Bladder Cancer & Benign Prostatic Hypertrophy due to Agent Orange Exposure Denial Contained Error
The Veteran served in the United States Army from May 1967 to May 1969. During his service in Vietnam, the Veteran was exposed to herbicides on multiple occasions, including Agent Orange. In March of 2009, he was diagnosed with bladder cancer and filed a claim for service-connected benefits. The Veteran also filed a claim for service connection for his prostate condition. A regional office denied service connection for both conditions and the Veteran continued to appeal these issues to the Board of Veterans’ Appeals. In March of 2017, the Board denied service connection as well.
Board denies service connection for bladder cancer & benign prostatic hypertrophy due to Agent Orange exposure
In its decision, the Board relied heavily on the June 2014 VA examination. Specifically, the examiner stated the Veteran’s bladder condition was most likely caused by his history of cigarette smoking. To support this conclusion, the examiner cited medical literature that indicated cigarette smoking is the most significant risk factor of bladder cancer in the United States. Furthermore, in regards to the Veteran’s prostate condition, the examiner concluded that benign prostatic hypertrophy (BPH) is common in older males and likely due to hormonal effects and possible genetic tendencies. In both instances, the examiner referenced medical literature that points away from Agent Orange exposure as a causative factor.
CCK appeals bladder cancer and BPH denial to the Court
CCK successfully appealed to the Court of Appeals for Veterans Claims the Board decision that denied service connection for the Veteran’s bladder cancer and BPH. CCK argued that the June 2014 VA examination was inadequate because the examiner relied solely on medical literature that found that smoking caused approximately 50% of bladder cancers. While the Veteran had a significant history of smoking, there is still a possibility that exposure to Agent Orange caused his bladder cancer. In regards to service connection for BPH, CCK argued that the examiner’s reference to other potential risk factors such as hormonal effects and genetic tendencies was inadequate insofar as the examiner did not explain whether or not the Veteran had those risk factors.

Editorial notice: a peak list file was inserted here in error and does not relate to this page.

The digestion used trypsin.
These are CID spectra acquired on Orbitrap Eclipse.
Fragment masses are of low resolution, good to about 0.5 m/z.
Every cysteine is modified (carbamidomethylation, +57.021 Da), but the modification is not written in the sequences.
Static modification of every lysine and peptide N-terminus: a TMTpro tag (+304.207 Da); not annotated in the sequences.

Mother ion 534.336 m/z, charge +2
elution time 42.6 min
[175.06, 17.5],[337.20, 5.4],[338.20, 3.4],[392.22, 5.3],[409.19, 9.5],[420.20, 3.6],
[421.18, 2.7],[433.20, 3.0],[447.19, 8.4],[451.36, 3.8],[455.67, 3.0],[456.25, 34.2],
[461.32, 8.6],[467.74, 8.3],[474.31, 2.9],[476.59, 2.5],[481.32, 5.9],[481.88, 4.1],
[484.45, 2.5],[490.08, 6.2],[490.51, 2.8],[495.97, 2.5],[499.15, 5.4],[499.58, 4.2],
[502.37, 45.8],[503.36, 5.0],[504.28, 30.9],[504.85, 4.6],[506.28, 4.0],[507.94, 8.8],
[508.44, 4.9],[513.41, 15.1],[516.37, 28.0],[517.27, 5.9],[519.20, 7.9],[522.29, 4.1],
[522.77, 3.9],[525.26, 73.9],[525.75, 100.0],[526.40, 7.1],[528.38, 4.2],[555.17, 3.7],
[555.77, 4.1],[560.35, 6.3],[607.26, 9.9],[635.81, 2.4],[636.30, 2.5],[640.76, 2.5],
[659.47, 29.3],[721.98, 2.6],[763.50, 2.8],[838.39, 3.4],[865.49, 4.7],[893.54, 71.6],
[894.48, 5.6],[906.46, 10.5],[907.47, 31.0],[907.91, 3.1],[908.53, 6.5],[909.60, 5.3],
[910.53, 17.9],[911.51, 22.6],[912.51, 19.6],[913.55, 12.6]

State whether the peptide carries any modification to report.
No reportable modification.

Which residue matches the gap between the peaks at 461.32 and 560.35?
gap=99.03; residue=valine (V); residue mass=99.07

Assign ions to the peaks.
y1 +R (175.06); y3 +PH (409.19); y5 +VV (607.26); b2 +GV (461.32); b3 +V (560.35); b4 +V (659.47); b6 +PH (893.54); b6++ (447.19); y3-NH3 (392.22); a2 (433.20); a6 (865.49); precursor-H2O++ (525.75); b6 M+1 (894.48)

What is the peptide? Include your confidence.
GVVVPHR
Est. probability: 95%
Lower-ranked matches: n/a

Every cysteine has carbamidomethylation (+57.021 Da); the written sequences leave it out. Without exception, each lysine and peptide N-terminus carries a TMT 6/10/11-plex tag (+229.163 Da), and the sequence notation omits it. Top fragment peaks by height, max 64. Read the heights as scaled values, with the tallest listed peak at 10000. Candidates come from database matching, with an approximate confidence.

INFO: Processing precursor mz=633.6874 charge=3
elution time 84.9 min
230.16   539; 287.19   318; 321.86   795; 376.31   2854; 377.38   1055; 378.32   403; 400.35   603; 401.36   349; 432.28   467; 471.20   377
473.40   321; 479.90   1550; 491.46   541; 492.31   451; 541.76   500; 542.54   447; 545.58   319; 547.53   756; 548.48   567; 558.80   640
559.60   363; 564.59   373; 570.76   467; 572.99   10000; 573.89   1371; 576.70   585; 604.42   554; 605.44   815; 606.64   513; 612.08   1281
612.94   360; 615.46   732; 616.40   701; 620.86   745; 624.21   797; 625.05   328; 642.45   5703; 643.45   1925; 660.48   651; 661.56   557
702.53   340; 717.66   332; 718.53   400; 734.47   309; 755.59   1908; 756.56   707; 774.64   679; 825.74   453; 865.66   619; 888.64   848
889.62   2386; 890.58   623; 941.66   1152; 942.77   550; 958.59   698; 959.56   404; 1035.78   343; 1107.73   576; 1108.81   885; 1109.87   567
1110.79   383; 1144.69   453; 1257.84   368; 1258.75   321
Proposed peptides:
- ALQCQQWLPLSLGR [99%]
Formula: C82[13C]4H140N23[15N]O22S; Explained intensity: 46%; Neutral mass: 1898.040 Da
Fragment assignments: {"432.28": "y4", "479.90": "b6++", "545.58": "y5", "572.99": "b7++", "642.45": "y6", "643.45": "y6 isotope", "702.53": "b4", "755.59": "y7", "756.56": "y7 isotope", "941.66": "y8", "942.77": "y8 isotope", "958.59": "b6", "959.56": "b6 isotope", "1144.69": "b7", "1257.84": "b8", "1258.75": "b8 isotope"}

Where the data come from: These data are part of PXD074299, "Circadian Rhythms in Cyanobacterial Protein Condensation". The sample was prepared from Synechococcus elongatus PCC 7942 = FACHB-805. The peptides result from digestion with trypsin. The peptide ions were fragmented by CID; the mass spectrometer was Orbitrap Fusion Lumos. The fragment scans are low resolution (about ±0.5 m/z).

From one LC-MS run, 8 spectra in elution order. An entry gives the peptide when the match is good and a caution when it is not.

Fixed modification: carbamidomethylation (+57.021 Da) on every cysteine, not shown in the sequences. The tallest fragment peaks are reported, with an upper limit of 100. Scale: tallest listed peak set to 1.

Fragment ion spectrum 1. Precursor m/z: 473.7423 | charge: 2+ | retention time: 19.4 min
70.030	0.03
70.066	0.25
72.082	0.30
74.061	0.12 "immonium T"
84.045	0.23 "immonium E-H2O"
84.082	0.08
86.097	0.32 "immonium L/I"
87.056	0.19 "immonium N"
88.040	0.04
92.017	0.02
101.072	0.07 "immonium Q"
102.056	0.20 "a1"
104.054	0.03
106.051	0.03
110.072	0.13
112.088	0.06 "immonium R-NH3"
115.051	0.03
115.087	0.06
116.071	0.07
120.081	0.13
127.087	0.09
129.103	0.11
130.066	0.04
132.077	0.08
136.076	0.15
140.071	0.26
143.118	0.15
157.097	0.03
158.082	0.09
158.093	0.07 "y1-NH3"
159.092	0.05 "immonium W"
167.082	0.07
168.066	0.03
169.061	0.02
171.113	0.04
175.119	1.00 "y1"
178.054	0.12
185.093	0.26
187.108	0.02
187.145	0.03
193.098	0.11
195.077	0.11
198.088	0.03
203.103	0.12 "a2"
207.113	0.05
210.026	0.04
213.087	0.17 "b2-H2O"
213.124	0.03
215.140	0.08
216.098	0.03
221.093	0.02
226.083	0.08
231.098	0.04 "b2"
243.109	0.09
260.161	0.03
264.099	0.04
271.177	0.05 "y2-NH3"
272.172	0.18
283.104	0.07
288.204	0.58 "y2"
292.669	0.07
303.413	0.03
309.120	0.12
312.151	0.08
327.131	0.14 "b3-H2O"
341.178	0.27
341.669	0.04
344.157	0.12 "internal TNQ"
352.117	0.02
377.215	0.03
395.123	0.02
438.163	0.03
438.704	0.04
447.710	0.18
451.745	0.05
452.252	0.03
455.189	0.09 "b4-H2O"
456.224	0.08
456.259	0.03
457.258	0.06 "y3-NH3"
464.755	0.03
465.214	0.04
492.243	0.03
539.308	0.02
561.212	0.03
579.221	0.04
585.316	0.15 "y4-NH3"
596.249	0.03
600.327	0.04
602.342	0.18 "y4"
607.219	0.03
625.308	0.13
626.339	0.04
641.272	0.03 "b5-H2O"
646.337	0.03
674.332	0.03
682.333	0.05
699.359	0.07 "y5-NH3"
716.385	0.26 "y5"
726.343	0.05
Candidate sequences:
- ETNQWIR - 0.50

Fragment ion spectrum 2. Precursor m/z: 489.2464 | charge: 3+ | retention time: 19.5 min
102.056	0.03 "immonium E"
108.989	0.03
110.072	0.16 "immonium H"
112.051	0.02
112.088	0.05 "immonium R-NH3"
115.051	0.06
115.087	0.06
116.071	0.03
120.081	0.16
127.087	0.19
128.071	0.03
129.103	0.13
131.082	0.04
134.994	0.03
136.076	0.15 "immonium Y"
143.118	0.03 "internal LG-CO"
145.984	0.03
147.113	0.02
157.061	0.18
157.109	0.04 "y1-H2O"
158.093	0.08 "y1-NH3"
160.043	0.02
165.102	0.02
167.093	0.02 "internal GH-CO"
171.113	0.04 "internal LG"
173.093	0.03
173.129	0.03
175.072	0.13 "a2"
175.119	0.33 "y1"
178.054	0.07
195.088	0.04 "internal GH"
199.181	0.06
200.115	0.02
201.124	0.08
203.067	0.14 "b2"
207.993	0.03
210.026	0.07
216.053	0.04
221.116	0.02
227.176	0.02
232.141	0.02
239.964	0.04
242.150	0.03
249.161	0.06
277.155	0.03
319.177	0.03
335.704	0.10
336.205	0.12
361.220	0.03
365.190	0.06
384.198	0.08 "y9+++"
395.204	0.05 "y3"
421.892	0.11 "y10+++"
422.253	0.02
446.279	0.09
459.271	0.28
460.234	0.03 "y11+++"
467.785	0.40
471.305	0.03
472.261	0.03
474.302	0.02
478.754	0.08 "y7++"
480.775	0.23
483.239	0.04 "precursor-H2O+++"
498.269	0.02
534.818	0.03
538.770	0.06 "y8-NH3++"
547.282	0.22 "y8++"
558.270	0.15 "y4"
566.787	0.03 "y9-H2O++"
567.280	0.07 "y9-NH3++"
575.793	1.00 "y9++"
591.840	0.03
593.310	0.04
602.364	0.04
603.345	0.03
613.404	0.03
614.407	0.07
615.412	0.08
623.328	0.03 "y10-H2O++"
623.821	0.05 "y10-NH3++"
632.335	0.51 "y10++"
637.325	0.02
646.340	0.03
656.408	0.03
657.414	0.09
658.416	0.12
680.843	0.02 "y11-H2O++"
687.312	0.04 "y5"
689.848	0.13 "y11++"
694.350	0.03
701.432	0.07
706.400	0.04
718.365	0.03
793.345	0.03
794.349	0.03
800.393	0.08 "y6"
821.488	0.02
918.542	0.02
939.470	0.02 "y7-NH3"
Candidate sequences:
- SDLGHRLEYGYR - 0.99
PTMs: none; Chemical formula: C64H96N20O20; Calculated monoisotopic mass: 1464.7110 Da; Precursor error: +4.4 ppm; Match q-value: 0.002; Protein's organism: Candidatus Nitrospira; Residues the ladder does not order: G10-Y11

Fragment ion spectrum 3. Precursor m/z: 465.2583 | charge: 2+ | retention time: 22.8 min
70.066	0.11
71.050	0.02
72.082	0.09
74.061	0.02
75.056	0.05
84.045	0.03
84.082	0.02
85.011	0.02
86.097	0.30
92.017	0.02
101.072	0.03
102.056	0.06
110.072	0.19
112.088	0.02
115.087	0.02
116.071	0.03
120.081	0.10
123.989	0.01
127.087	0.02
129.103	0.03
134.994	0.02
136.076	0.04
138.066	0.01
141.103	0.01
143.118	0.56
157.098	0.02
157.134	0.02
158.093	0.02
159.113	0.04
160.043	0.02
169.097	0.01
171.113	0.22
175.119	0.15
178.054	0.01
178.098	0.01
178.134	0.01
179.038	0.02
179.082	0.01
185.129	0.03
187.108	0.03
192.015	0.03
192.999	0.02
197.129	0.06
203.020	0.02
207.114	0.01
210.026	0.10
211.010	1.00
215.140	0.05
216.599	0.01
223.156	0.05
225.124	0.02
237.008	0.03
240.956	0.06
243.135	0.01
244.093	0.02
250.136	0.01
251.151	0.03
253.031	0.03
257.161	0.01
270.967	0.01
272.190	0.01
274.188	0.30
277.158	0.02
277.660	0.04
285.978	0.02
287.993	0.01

CAVC Agrees with CCK’s arguments and Remands Veteran’s Claim
CCK argued, and the Court agreed, that the Board erred by failing to return the June 2014 VA examination for further clarification regarding the appellant’s bladder cancer. Namely, the medical literature that the examiner cited to also stated that “occupational chemical exposure to polycyclic aromatic hydrocarbons and aromatic amines represents the next most important risk factor” in developing bladder cancer. Therefore, the Board must clarify the similarities of these chemicals and dioxins to determine the potential causal relationship between the Veteran’s bladder cancer and exposure to Agent Orange. Furthermore, the Court remanded service connection for BPH because the examiner failed to address whether the Veteran’s bladder cancer may have caused hormonal changes, which was listed as a risk factor of BPH. The Court acknowledges that if the Veteran is granted service connection for bladder cancer, that decision may have a significant impact on the adjudication of his BPH claim.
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